The Waitangi Tribunal released its Turangi Township Remedies Report on 6 July 1998. The Tribunal made interim binding orders that 15 commercial properties, in both Crown and private ownership and subject to section 27B of the State - Owned Enterprises Act 1986, be returned to Ngati Turangitukua. The value of these binding orders was approximately $3.2million. This was the first occasion that the Tribunal had made interim binding orders under that Act. The Tribunal also made non-binding orders worth approximately $3.8million.
Following the release of the remedies report, the Crown and Ngati Turangitukua had 90 days to achieve a negotiated settlement or the interim orders would become binding, and the Crown would be required to resume the 15 properties.
The Crown and Ngati Turangitukua held negotiation meetings between 6 July 1998 and 26 September 1998. On 26 September 1998, the Crown and Ngati Turangitukua entered into a Deed of Settlement in which the Crown agreed to provide certain redress to effect a final settlement of all Ngati Turangitukua's historical claims relating to the development and construction of the Turangi Township and its after effects. As a result of the negotiated settlement, the Crown and Ngati Turangitukua made a joint submission to the Waitangi Tribunal seeking cancellation of the interim orders except in relation to one property of particular cultural importance, Turangitukua House.
The Settlement Package
The settlement is made up of the following elements:
The Crown Apology,
People often dismiss this as a show case and nothing else, but it is a meaningful element and its significance should not be underestimated. It is also a humbling experience for the Crown.
In the Deed of Settlement, the Crown apologised to Ngati Turangitukua for:
- a protocol between the Department of Conservation and Ngati Turangitukua, which provides for Ngati Turangitukua's input into conservation management within its rohe.
- title to several reserves in, or in the environs of Turangi, owned by the Crown or the Taupo District Council will pass to Ngati Turangitukua, with management and control retained by the Taupo District Council, and public access and enjoyment protected. And I stress that public access and enjoyment are protected.
- the Department of Conservation's Admirals Reserve will be renamed Waikari Recreation Reserve.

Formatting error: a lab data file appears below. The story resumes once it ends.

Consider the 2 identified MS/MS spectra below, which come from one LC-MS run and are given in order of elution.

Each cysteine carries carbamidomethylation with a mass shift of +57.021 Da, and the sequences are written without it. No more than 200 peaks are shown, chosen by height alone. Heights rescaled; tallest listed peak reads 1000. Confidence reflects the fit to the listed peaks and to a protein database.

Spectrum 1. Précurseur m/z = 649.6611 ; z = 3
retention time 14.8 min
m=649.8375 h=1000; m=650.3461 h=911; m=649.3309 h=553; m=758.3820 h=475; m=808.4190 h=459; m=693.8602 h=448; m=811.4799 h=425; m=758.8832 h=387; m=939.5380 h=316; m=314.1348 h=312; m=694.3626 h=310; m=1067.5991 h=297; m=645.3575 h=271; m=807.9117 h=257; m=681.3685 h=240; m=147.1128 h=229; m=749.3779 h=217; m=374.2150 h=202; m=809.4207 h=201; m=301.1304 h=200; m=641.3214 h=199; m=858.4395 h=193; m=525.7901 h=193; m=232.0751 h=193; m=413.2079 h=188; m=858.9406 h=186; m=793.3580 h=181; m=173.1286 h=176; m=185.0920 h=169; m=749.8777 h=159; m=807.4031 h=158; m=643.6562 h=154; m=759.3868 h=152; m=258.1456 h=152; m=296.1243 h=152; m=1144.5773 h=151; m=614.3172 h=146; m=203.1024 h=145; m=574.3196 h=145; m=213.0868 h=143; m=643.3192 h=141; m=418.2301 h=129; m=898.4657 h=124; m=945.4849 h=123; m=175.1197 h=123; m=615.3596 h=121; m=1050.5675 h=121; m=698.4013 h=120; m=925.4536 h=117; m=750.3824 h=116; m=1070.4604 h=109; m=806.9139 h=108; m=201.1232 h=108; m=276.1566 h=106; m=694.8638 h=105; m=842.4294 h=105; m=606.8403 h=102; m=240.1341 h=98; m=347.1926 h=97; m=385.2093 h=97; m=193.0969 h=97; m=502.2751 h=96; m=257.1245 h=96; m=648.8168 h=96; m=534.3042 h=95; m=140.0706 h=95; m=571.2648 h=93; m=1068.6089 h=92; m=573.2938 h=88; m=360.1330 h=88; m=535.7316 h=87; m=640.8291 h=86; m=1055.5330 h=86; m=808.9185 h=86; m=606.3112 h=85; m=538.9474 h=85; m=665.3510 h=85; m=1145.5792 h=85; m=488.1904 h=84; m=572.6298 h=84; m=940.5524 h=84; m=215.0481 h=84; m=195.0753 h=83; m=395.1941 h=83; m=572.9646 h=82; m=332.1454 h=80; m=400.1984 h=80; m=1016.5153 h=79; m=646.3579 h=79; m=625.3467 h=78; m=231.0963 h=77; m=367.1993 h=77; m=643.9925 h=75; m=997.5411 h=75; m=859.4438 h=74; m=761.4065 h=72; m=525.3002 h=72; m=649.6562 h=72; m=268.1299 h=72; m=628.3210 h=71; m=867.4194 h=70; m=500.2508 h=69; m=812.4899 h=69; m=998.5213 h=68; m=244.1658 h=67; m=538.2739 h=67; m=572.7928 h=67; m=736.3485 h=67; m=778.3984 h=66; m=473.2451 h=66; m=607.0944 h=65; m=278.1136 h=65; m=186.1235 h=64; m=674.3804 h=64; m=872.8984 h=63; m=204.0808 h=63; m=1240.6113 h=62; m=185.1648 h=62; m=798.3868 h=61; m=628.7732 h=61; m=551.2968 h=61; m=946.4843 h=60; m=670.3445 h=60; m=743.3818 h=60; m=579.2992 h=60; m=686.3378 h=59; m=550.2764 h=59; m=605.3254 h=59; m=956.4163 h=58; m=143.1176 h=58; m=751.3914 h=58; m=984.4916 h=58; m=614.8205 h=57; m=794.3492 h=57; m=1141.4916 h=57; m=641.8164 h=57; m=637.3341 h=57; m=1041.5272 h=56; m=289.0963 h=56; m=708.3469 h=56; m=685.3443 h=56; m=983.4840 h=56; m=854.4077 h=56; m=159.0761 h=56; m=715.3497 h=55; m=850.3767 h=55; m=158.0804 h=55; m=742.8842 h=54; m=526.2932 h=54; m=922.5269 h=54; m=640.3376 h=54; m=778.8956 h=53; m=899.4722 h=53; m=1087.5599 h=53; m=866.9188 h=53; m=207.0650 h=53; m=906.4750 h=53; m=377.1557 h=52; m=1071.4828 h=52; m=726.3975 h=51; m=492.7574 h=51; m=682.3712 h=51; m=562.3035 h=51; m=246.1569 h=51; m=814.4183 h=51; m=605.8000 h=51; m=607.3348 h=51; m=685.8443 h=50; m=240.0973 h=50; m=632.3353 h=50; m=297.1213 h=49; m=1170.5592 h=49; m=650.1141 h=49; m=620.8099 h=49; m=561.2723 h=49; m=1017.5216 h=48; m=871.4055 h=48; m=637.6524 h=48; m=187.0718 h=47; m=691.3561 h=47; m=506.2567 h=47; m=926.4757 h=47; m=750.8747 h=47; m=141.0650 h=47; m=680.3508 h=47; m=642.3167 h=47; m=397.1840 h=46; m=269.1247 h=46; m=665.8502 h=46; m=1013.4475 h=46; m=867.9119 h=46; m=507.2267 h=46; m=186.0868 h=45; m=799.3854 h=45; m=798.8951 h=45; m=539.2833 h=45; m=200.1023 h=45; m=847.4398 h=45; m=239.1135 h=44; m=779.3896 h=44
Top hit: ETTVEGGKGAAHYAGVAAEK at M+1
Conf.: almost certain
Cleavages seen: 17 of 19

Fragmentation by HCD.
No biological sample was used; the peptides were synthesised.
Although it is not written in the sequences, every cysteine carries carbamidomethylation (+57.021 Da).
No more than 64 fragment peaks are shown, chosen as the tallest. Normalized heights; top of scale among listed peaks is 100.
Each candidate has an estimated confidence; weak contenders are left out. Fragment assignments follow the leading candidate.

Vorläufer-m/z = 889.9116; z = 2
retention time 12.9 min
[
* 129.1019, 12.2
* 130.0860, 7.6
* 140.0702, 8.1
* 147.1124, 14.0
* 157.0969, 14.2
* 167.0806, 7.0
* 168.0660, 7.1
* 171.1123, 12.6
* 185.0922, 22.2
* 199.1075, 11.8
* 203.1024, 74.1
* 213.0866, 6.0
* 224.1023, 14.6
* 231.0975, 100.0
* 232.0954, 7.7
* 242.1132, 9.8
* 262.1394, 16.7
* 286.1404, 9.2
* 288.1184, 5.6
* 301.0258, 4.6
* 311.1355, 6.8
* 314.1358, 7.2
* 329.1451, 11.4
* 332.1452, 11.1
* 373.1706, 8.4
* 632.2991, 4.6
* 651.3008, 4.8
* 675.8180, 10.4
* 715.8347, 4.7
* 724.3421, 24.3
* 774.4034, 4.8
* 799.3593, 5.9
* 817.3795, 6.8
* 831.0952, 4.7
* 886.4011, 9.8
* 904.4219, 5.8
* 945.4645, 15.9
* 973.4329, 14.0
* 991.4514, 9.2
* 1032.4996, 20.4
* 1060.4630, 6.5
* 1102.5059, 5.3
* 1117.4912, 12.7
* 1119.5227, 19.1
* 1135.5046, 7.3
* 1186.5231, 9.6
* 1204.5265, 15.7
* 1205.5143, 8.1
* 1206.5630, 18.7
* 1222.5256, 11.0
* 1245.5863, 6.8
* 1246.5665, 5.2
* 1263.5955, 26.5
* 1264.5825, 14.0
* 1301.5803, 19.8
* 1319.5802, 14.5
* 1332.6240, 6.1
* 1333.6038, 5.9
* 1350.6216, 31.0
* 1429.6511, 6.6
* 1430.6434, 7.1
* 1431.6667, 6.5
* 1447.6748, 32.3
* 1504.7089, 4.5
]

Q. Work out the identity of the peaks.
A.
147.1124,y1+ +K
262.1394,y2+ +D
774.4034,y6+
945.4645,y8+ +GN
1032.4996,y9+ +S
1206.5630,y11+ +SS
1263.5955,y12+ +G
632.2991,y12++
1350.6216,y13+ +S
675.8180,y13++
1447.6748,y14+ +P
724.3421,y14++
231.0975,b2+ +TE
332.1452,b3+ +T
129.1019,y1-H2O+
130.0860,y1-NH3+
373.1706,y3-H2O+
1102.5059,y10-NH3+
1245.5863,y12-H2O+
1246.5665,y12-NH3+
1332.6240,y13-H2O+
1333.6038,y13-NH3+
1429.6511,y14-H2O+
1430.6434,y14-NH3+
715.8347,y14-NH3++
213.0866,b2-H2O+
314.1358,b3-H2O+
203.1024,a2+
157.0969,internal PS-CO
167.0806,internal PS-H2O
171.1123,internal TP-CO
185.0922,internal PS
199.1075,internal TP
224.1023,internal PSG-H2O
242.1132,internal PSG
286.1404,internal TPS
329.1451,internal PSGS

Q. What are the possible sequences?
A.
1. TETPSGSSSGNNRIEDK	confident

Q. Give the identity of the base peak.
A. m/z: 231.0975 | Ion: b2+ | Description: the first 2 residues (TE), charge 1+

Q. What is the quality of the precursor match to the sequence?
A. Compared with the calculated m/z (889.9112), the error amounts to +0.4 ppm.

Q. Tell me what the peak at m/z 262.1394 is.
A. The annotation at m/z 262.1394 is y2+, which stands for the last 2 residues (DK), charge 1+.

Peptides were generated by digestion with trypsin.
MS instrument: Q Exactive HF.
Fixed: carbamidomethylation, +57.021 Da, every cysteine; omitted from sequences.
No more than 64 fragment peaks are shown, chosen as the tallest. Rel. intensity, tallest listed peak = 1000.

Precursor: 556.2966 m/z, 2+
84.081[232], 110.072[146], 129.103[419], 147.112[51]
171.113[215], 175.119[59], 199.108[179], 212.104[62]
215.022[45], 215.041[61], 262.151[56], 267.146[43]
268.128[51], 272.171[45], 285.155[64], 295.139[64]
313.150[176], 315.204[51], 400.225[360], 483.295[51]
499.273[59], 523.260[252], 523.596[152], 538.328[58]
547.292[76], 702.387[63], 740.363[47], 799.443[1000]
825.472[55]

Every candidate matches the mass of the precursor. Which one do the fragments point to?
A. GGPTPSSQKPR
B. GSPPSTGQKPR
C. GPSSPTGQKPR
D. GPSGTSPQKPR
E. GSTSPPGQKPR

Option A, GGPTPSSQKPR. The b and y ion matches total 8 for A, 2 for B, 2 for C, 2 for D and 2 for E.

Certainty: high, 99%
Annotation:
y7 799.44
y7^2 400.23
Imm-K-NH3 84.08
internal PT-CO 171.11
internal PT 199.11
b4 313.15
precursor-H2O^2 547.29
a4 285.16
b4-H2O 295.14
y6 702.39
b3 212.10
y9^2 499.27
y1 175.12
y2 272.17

- the Taupo District Council has given a non-binding undertaking to consult Ngati Turangitukua on ways to identify and preserve wahi tapu sites;
- Environment Waikato has given a non-binding undertaking to investigate Ngati Turangitukua's concerns about water quality and contamination and facilitate a kaitiaki group to monitor and maintain the quality of the waterways around Turangi; and (these are useful and meaningful).
- the Ministry for the Environment will monitor the performance of Environment Waikato and the Taupo District Council generally and in relation to the commitments they have given Ngati Turangitukua.
During the course of the 1994 Waitangi Tribunal hearings, a number of ancillary claims affecting individual Ngati Turangitukua people, or sites, emerged.
As part of the settlement package, the Crown and Ngati Turangitukua agreed to negotiate in good faith towards the creation of a legally enforceable process for the resolution of the remaining ancillary claims.
On 21 December 1998, the Crown and the ancillary claimants entered into an Ancillary Claims Deed, which sets out an agreed, legally enforceable process for the resolution of these claims.
What is Settled
The Bill provides that, in return for the package detailed above, the settlement of the Ngati Turangitukua claims is final. It provides that no court or tribunal has jurisdiction to inquire into the claims covered by the Deed of Settlement, the Ancillary Claims Deed, or this Bill.
This claim has been prosecuted, heard, negotiated and now it is to be settled. Kia Ora